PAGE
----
Island Delegates Continues Push for More Medicaid Money

Island US lawmakers will try again this month to lift the Medicaid funding cap for the territories, after earlier attempts failed with the demise of GOP  bills to end Obamacare.

KHJ News Washington correspondent Matt Kaye reports—

Congresswoman Aumua Amata Radewagen and other Island delegates tried earlier this year to work territory Medicaid provisions into GOP Obamacare overhaul legislation, but were unsuccessful.

Then the overhaul effort failed.

But Island Congressional offices say their members are not giving up.

Congress must extend expiring health insurance for low-income children before the end of this month.

The delegates and island governors wrote health subcommittee lawmakers to ask for more Medicaid and Children’s Health Insurance Program funding.

Specifically, they asked that all Obamacare Medicaid for the territories be available until fully spent…that the annual 55-percent Medicaid island cap be replaced with the higher 80-percent or more state cap…and that island hospitals be allowed to receive Disproportionate Share Hospital funds to offset uncompensated patient costs.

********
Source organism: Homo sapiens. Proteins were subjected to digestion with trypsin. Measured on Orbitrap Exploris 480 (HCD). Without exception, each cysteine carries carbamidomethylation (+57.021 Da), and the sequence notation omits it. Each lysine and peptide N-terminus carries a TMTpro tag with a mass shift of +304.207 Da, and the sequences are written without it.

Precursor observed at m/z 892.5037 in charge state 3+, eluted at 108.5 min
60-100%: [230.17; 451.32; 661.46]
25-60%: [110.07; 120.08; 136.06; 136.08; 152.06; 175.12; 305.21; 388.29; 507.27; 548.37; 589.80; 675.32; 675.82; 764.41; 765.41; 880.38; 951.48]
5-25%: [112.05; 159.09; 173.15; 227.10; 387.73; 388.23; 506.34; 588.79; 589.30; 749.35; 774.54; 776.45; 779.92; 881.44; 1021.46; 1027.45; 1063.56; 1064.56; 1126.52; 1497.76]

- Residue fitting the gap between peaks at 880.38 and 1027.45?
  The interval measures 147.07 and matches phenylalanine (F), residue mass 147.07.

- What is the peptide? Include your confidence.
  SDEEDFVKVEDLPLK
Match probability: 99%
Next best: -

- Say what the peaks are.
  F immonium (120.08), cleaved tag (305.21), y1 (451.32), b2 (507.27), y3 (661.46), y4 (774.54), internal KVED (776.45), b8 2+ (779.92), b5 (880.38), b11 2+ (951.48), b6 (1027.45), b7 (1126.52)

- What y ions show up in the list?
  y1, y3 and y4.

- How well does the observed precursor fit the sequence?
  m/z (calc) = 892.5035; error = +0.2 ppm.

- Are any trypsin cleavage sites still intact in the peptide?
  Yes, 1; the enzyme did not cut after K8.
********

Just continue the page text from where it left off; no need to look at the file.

The islands have made similar requests for years, to no avail.

Island officials say the cost of Medicaid services in the territories is increasing, forcing the islands to spend more of their own scarce resources, without getting matching funds.

They argue getting the same level of help as the states, based on similar, lower per capita incomes, would greatly improve medical care in the islands.

Add to that, the problem of not being  able to spend down all available Obamacare Medicaid–a problem American Samoa and Guam share.

American Samoa with a single hospital, has some $150-million in excess Medicaid that expires in 2019, if not spent—an issue that was the subject of an earlier congressional hearing and stirred a political controversy.

Guam also has millions in Medicaid that could be spent, according to Congresswoman Madeline Bordallo’s office, if there was a formula more equitable with the states.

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